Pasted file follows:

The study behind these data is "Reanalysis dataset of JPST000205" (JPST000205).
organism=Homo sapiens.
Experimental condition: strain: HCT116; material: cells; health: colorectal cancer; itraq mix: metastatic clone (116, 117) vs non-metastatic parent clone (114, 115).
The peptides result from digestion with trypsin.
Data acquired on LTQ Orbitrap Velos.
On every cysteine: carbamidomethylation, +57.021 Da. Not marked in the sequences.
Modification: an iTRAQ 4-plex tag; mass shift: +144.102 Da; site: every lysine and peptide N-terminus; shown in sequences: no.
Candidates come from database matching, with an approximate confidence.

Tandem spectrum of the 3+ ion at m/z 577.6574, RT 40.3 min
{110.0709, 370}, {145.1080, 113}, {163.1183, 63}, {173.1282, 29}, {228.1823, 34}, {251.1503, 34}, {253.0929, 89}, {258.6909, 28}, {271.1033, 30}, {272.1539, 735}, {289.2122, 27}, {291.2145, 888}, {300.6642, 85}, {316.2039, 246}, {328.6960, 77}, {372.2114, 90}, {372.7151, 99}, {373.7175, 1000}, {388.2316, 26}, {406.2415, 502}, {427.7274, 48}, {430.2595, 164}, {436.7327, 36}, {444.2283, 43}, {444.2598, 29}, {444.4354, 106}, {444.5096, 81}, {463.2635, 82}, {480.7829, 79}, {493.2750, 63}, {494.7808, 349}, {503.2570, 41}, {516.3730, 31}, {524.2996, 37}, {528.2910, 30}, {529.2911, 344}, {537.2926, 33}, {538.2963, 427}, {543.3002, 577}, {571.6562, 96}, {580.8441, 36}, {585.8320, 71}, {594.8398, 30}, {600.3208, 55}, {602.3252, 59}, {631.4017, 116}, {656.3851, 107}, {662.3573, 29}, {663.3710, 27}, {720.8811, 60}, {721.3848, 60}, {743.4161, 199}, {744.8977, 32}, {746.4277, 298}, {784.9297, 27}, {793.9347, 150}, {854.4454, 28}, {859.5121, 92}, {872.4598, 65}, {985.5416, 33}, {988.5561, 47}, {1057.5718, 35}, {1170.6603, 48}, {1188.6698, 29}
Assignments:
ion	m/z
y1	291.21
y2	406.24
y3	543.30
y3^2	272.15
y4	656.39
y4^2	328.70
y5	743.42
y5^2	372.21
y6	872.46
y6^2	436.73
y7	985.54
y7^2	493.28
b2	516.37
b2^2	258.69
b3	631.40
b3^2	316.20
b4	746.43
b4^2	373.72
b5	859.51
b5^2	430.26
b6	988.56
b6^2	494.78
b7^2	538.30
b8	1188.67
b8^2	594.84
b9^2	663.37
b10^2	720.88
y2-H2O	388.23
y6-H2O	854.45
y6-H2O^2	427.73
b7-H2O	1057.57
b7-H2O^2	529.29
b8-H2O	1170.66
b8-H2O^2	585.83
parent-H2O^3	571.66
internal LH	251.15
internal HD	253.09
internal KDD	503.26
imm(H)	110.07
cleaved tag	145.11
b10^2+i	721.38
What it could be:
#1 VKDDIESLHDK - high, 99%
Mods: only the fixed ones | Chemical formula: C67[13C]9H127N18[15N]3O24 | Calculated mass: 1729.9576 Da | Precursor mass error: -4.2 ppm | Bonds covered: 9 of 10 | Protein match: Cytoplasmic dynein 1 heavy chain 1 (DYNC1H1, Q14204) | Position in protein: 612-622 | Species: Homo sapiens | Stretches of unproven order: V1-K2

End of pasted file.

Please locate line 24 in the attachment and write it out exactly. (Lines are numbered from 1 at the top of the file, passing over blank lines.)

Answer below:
y7^2	493.28